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Do exist an injective function from $\mathbb{R}^5 \rightarrow \mathbb{R}^4$?

I think it is true, but I am unable to find a simple example... Please help me.

I think it should be something like $$ q:\mathbb{R}^5 \rightarrow \mathbb{R}^4, \ q(x,y,z,k,l) = (f(x,y),\ f(y,z),\ f(z,k),\ f(k,l)); $$ where $f:\mathbb{R}^2\rightarrow\mathbb{R}$, an injective function, as I just read here about that: Injective function from $\mathbb{R}^2$ to $\mathbb{R}$?

Am I wrong?

If there exists a such function, please give me an example. Thank you very much!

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    $\begingroup$ Once you know an injective function $f$ from $\mathbb{R}^2$ to $\mathbb{R}$, you can just use $\Phi((x,y,z,k,l))=(f(x,y), z, k, l)$ $\endgroup$ – Evargalo Jun 19 '17 at 14:13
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    $\begingroup$ There exists a bijection between $\mathbb R^5$ and $\mathbb R^4$, because these sets have the same cardinality (equal continuum). $\endgroup$ – A.B Jun 19 '17 at 14:17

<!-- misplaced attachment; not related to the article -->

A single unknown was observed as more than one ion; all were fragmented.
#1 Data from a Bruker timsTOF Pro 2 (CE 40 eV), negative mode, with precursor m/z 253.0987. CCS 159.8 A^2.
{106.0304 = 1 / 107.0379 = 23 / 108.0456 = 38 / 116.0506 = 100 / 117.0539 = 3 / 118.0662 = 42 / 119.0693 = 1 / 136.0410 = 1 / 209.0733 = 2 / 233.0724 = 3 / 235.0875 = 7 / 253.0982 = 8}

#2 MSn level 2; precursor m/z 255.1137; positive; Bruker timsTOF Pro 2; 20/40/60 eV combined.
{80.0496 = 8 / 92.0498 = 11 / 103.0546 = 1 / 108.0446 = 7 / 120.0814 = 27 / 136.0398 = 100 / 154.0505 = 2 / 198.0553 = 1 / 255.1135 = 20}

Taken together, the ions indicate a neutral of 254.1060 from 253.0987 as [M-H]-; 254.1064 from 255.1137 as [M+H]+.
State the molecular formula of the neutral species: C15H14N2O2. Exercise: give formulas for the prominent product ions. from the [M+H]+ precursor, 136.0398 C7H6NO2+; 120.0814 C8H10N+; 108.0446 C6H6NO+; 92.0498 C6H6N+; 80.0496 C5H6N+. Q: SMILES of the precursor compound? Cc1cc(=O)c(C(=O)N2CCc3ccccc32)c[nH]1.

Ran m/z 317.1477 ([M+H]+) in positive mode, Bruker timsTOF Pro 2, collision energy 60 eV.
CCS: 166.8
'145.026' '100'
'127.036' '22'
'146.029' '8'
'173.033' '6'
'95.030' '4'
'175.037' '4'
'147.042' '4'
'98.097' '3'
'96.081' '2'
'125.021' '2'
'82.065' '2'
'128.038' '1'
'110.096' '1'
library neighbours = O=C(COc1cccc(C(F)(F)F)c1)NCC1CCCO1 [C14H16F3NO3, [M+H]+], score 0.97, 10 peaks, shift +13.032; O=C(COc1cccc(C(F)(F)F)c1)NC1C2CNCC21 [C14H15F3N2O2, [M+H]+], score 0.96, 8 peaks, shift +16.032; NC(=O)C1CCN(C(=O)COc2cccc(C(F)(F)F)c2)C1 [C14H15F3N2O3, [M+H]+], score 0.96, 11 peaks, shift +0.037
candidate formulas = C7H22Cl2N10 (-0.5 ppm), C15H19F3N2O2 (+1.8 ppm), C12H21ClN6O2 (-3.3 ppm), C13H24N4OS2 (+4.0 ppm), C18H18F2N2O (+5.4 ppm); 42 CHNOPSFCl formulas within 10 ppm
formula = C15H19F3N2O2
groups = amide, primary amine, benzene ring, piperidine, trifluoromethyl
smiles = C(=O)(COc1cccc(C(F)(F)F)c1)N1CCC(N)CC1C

• $\begingroup$ Thank you all! You helped me a lot! $\endgroup$ – MM PP Jun 19 '17 at 14:21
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    $\begingroup$ It should be noted, there is no continuous injection. $\endgroup$ – Thomas Andrews Jun 19 '17 at 14:25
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You can use the injection from $\Bbb R^2 \to \Bbb R$ that you read about. If that bijection is $m=f(x,y)$ you can take $(x,y,z,k,l) \to (m,z,k,l)$ The last three components just go along for the ride.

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  • $\begingroup$ Thank you! You helped me a lot! $\endgroup$ – MM PP Jun 19 '17 at 14:21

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